Late 2012 or early 2013 (provided the world hasn’t ended) will probably bring an iPhone update with the next version of iOS regardless of whether it is merged with OS X. The iPhone 5/6 or whatever Apple call it will probably have 4G connection built in and will probably use Apple’s A6 chip (which hasn’t actually been announced, we can just assume they’ll make it) and probably finally have a boost to 1GB of memory.
After that the future is unclear because people aren’t even making predictions for where anything will be, but I would be prepared to bet that there will be another big product range - like the iPhone or iPad. The technology probably doesn’t currently exist for whatever the mystery 2013/4 Apple product happens to be, but I bet the only person to have come up with it (and written it down) was Steve Jobs.
Above is a picture of an IT class. The students are using Microsoft programs and are probably doing something or other on Microsoft Office. When they get home they’ll probably log into Facebook and spend a couple of hours procrastinating on there. They will not do anything creative. Just write learn how to write a letter on Microsoft Word or do a basic formula in Excel. Today’s student generation believe that computers are boring because they aren’t doing anything interesting.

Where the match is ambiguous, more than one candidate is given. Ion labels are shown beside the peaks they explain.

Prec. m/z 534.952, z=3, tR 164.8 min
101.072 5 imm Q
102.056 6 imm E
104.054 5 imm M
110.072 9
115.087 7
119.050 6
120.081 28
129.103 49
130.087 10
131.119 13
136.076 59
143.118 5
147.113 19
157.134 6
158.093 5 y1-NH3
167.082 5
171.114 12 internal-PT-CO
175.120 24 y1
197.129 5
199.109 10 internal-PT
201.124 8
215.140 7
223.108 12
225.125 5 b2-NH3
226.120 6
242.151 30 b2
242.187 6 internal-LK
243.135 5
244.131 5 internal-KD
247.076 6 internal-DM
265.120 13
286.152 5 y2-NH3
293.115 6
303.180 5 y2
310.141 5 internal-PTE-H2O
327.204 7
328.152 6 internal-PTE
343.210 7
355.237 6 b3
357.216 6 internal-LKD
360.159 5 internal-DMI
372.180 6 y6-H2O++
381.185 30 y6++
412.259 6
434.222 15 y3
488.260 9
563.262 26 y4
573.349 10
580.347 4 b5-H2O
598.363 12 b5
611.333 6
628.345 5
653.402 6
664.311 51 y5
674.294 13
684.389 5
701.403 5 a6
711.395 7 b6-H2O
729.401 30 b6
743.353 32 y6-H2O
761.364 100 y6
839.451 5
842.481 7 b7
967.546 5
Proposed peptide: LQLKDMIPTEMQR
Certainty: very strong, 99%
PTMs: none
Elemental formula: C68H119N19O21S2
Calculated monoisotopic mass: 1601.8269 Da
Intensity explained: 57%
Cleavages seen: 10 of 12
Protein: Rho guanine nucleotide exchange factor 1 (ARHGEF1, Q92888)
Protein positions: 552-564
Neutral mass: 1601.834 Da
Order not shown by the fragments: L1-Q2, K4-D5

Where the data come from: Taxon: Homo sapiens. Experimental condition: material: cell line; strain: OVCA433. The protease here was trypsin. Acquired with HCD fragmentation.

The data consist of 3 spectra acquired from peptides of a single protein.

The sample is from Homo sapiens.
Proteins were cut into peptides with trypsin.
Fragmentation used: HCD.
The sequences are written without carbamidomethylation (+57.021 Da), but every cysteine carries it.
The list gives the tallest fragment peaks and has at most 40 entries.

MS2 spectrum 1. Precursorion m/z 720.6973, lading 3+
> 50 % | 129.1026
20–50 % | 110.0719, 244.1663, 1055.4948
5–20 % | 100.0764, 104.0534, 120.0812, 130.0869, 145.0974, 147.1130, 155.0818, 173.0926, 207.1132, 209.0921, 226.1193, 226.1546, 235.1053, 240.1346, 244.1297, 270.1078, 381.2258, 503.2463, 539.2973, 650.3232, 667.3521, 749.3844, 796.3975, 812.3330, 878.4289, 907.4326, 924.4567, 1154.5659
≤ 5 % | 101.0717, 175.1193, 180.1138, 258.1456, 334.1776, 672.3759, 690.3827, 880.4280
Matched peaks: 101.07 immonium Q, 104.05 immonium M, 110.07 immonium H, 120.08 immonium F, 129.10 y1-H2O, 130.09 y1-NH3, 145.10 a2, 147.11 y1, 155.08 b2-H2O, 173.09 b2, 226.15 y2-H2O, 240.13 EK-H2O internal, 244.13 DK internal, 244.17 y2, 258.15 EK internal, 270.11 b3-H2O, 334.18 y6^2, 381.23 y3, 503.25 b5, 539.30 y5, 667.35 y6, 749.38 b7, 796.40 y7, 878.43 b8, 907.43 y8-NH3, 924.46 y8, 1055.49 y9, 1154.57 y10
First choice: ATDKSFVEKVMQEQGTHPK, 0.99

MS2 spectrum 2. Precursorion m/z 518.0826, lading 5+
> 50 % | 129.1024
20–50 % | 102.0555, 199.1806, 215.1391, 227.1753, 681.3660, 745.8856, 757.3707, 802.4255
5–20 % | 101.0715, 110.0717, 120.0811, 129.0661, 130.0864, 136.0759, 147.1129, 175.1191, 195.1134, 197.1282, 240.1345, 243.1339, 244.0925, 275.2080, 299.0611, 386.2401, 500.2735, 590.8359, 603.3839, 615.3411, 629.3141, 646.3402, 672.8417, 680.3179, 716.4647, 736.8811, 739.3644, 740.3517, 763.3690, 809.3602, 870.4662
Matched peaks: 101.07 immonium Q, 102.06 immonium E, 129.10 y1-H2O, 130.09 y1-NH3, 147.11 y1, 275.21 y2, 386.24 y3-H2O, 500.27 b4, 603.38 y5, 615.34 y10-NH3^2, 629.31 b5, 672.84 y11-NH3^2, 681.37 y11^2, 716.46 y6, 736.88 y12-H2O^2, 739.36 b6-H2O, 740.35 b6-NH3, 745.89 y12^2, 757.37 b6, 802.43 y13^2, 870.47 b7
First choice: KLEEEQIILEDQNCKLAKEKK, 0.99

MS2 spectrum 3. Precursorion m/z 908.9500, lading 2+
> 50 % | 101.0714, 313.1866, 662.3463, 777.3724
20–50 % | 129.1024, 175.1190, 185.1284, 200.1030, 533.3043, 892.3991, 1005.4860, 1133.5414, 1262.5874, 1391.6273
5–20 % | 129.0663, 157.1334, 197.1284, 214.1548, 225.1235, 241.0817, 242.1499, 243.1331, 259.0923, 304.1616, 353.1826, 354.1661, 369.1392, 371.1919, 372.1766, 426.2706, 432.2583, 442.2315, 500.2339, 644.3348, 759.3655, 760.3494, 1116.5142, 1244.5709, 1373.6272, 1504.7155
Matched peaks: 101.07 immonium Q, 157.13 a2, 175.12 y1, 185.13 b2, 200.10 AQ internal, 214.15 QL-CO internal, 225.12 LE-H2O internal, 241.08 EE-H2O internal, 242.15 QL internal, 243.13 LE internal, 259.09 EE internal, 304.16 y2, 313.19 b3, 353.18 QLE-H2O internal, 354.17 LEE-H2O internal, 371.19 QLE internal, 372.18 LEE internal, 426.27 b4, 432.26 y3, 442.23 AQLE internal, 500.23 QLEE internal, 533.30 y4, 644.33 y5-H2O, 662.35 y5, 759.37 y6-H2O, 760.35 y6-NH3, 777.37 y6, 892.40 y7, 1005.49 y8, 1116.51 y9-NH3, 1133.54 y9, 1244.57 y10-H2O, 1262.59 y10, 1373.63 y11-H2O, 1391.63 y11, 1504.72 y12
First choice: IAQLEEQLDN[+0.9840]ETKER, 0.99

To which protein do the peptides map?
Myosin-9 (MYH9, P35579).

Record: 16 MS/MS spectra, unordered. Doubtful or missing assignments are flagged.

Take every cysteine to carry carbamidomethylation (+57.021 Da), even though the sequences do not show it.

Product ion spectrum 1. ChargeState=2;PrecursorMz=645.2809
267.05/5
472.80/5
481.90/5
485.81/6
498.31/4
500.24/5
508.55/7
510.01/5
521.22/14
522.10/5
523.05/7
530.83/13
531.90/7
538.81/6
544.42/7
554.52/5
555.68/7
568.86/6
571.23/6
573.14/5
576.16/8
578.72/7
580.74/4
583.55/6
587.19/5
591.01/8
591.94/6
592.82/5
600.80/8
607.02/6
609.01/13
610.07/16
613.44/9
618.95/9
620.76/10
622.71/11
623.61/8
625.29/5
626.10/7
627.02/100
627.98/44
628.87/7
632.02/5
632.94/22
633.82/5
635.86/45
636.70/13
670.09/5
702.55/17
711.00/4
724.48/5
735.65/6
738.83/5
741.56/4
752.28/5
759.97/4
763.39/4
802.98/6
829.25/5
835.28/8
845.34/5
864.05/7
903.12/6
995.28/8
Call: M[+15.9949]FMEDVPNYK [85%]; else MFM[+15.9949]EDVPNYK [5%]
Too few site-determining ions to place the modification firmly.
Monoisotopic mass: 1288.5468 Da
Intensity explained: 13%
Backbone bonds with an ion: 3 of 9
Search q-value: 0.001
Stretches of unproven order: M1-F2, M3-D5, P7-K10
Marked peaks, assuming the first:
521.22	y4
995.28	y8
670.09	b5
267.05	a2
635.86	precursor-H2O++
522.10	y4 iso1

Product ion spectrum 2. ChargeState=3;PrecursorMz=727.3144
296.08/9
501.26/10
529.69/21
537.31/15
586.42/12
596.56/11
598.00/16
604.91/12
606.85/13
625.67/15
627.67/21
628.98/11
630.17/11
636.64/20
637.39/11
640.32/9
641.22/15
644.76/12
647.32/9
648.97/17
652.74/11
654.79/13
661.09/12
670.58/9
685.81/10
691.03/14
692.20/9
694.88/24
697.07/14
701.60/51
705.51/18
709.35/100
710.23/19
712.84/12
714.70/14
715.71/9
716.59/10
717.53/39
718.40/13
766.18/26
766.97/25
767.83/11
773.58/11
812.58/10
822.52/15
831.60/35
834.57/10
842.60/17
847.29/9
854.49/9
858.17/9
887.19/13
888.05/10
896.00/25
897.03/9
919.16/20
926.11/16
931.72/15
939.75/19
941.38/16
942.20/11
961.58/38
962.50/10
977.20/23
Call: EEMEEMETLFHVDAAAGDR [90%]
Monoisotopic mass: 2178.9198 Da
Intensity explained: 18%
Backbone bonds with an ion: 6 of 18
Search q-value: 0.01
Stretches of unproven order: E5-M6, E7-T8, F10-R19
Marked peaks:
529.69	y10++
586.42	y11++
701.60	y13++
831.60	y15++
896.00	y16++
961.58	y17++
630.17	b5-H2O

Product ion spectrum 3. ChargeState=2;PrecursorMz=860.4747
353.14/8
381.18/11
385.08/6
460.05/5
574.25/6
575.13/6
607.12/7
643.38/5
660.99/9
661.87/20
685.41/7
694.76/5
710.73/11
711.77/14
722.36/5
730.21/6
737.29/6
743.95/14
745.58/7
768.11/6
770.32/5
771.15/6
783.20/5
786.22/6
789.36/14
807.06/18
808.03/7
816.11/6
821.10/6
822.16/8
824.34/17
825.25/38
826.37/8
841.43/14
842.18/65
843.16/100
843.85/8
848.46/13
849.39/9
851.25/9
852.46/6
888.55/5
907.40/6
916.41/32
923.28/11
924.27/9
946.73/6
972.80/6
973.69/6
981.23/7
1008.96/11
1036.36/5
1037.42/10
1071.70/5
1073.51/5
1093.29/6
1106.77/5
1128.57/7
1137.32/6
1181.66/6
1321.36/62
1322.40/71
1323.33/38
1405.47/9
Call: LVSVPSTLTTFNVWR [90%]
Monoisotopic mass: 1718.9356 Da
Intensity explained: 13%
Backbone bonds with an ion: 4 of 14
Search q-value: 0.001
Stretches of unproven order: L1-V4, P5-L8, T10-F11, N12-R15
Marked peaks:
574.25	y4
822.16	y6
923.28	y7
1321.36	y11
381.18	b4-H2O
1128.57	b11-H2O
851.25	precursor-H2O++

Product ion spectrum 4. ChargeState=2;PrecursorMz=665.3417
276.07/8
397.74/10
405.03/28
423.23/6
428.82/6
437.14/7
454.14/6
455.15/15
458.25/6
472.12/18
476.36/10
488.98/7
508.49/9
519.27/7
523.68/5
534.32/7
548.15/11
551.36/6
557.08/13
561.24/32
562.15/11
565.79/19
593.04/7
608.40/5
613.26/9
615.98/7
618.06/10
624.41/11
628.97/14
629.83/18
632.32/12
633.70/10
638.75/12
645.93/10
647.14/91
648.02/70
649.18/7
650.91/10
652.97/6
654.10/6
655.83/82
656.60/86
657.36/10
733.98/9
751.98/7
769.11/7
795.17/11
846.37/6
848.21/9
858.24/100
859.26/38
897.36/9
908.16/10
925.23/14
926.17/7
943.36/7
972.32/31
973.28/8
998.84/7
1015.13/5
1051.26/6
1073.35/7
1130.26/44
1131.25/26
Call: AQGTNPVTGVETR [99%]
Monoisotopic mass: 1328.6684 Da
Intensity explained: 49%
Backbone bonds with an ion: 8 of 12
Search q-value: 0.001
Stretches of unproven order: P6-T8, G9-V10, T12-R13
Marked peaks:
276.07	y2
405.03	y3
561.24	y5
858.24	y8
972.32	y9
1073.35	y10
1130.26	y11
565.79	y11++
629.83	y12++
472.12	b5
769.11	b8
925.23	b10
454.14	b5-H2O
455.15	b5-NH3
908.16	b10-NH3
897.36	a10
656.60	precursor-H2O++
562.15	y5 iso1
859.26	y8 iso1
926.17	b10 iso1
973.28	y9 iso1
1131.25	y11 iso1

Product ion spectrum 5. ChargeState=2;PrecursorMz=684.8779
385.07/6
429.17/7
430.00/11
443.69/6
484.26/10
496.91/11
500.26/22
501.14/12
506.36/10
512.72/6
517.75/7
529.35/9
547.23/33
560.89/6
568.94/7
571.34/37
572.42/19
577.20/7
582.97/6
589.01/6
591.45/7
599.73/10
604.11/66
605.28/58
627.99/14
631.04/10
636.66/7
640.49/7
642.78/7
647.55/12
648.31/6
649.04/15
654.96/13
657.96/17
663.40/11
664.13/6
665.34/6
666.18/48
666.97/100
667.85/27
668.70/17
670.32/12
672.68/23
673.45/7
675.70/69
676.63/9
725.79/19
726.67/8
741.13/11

About 1% of us know how to use computers creatively. Or at least 1% of the people I know can code. I am the 1%*. Perhaps today’s students should learn how to code. Perhaps if students were taught to code at Middle School level there would be more people taking Computer Science and then more people going into the IT industry bringing what we can do forward. Or maybe they’ll just code the next version of Excel.
If students were exposed to what they can get computers to do – even if they just learnt to make a simple game of cards – they would be interested – or maybe the problem is that today’s children aren’t interested. Maybe they don’t care about computers. Maybe they won’t be amazed when they can get the computer to write out Hello, World 100 times.
So maybe 2% of students will be interested. Maybe 3% will get it. But that extra one or two percent could be all that the IT industry. Perhaps computers will be more fun.